When I think of dogme, what first springs to mind is the type of teaching where, ideally, all the resources and the content of the lesson are provided by the students. Although I’m by no means a pure Dogmetist, I regularly love to indulge myself in teaching Unplugged.
Handing it over to the class can result in an enormous wave of creativity and genuine, meaningful conversation, not only in the actual lesson but later on with other classes too. The key is to let yourself inspired by your students.
The other day, a 13-year-old Jane was eager to share a personality test she had come across on the internet. We had a couple of minutes left of the lesson and it was before Christmas anyway, so I thought it may be a great way to wind up. So she enthusiastically marched to the front of the class and told the following story:
Imagine a very tall banana tree. Under the tree, there are four animals: a lion, a giraffe, a chimpanzee and a squirrel. The animals decide to compete to see who can get a banana from the tree first. Who do you think will win?
If you’re curious to see the results, you can watch this video, which I’ve just found on YouTube. Or you may well think about the answer yourself and wait till the end of the post. 🙂 To cut it short, each answer, i.e. animal, equals a different personality trait. Anyway, Jane elicited some answers from the class and after a short discussion, she revealed the results.
It was fun and everybody loved it, but I immediately realized the activity had a much greater potential. So the next day, I shared it with other classes. By the way, I’m not a great storyteller but I did quite well with this one (it’s very short after all). Needless to say, each and every time, the story provoked different reactions and different language points emerged, depending on the students’ age and level of proficiency.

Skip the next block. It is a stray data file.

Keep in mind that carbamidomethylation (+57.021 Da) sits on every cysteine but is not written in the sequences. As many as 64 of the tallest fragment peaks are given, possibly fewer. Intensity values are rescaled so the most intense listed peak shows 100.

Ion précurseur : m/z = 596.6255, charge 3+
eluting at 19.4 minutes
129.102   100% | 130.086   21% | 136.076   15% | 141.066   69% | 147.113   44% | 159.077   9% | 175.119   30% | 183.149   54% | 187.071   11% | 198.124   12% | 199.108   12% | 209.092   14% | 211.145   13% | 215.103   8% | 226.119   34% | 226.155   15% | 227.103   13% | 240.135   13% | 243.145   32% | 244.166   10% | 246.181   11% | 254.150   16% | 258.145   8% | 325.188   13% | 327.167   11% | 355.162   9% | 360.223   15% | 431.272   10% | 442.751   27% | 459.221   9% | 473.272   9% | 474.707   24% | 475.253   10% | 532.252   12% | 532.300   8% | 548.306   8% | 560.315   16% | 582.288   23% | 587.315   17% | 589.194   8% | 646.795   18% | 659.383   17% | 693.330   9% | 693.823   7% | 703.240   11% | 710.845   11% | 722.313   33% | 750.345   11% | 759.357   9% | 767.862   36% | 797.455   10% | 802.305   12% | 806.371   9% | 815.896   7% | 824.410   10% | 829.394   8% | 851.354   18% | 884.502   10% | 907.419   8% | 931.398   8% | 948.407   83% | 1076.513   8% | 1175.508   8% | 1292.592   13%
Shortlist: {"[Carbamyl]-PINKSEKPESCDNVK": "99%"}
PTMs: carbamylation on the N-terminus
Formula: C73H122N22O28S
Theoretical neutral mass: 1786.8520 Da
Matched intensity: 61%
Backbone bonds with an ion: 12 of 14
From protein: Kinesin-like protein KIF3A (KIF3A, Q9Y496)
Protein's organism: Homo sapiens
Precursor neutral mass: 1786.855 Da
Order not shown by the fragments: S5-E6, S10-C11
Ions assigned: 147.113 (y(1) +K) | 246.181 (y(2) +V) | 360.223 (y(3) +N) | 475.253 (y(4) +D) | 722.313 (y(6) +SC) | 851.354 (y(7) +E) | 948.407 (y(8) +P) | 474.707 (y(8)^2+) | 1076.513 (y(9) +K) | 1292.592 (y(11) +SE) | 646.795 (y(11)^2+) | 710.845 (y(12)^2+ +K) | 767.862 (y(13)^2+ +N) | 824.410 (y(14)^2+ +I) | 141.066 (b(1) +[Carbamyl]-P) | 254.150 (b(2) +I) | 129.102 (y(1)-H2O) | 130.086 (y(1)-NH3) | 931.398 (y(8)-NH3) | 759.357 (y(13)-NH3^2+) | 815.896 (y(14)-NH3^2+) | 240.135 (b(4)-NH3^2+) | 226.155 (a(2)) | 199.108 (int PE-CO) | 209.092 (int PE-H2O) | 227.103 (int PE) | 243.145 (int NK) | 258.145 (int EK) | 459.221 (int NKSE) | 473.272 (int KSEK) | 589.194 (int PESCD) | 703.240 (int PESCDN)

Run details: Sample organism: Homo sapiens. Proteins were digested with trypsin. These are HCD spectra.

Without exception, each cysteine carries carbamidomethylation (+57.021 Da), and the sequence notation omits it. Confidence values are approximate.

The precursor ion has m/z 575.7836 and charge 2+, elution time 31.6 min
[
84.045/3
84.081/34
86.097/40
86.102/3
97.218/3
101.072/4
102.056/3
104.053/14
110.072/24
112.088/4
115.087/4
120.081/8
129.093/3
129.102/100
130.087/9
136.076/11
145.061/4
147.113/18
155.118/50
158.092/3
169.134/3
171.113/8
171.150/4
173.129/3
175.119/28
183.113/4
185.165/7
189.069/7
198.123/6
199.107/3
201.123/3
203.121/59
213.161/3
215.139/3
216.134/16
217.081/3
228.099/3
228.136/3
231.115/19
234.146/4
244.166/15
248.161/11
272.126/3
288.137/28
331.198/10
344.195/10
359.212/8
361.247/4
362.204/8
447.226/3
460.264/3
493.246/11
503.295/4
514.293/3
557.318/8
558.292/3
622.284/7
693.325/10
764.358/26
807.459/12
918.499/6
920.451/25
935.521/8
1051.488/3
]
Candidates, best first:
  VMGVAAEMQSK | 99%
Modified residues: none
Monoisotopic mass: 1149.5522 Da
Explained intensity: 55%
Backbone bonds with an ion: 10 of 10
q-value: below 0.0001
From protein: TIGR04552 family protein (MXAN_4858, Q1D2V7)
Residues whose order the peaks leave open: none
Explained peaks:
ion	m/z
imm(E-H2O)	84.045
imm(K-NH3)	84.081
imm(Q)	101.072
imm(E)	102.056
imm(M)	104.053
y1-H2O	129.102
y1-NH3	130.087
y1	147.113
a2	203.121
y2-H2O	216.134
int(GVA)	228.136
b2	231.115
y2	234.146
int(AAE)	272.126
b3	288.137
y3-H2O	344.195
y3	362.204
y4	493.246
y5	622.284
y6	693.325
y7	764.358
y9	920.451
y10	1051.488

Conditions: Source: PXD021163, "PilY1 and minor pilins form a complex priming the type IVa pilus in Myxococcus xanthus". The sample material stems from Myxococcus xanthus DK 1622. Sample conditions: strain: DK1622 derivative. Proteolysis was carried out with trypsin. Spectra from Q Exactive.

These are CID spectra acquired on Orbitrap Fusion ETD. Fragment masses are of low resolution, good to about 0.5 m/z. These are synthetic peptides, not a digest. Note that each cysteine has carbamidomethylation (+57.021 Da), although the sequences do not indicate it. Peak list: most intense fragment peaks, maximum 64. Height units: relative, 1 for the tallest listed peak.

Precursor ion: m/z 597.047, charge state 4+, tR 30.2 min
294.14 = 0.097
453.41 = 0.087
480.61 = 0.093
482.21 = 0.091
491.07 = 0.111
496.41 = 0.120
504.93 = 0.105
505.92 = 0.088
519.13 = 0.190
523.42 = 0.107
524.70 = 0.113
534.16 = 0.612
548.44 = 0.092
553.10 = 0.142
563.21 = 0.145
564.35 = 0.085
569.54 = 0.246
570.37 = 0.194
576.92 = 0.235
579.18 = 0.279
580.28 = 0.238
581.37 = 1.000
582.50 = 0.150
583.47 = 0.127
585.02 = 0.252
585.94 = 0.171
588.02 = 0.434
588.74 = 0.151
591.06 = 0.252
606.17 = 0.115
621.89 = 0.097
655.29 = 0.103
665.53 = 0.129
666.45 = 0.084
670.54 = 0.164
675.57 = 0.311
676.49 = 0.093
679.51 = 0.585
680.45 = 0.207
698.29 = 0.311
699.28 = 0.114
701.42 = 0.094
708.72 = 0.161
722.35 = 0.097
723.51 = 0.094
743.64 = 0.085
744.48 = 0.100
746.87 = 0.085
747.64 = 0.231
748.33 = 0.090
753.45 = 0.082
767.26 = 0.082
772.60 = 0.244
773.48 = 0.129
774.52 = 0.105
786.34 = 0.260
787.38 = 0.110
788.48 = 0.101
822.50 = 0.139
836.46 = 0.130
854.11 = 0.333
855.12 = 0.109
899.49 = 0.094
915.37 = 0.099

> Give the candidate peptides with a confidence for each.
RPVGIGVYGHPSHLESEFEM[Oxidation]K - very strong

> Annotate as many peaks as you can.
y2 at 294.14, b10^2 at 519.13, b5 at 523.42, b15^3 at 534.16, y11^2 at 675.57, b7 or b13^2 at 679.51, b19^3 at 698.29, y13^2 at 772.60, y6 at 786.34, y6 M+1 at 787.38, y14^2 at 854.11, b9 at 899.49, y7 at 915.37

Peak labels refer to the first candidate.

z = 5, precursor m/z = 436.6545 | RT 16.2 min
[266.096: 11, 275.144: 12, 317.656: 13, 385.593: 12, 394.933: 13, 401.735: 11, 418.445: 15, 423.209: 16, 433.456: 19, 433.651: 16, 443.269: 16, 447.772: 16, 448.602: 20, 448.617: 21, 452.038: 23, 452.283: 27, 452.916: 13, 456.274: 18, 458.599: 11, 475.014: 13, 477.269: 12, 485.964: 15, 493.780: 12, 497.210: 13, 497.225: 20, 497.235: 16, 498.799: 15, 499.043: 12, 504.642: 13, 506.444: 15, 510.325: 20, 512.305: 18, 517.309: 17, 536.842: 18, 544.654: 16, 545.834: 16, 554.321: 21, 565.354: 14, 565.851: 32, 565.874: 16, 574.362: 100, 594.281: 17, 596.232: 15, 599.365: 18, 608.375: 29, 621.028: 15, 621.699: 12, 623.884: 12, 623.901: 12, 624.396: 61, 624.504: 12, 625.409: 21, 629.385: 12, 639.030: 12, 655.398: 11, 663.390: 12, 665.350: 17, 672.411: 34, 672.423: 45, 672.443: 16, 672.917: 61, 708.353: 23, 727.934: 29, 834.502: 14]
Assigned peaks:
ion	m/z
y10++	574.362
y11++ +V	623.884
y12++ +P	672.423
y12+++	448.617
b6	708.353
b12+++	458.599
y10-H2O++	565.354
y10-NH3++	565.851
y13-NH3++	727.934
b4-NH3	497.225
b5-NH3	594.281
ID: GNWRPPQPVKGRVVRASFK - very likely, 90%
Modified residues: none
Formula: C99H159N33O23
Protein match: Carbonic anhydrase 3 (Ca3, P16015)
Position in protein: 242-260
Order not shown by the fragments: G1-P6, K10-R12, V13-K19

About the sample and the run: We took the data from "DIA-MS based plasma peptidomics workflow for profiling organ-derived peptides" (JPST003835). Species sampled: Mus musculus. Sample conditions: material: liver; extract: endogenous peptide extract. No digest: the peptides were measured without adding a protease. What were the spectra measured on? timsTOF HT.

However, the trick is not to reveal the results immediately. Obviously, there is no correct answer, even though at first sight, some alternatives appear more logical than others. So, let your students tell you what they think and see what happens. Remember that you’ll keep them in suspense and fully engaged as long as you keep the answers a secret. But even later on, once your students are familiar with the results of the test, you will definitely hear some interesting ideas. Most likely, there’ll be words of disagreement or doubt, which is highly desirable and beneficial at this stage. Based on my experience, with advanced classes, you’ll probably end up having a serious, deeply philosophical debate while with younger learners, it’ll be just a light-hearted chat.
Here are some of the questions you might want to ask after you elicit the answers (before you reveal the results, which you can see below the image):
- Why did you choose this particular answer?
- Why did you dismiss the other options?
- What do you think your answer will reveal about your personality?
- What will the other answers reveal about people in the class?
- In the other class most people chose ‘answer 1’ but here most of you agreed on ‘answer 2’? What do you think this might mean?
- If your answer was the lion, you are a fighter.
- If your answer was the giraffe, you are a logical thinker.
- If your answer was the squirrel, you are an optimist.
- If your answer was the chimpanzee, you are a deep thinker.
Now, I have lots of follow-up activities up my sleeve, but that would be another longish post. So, until next time ….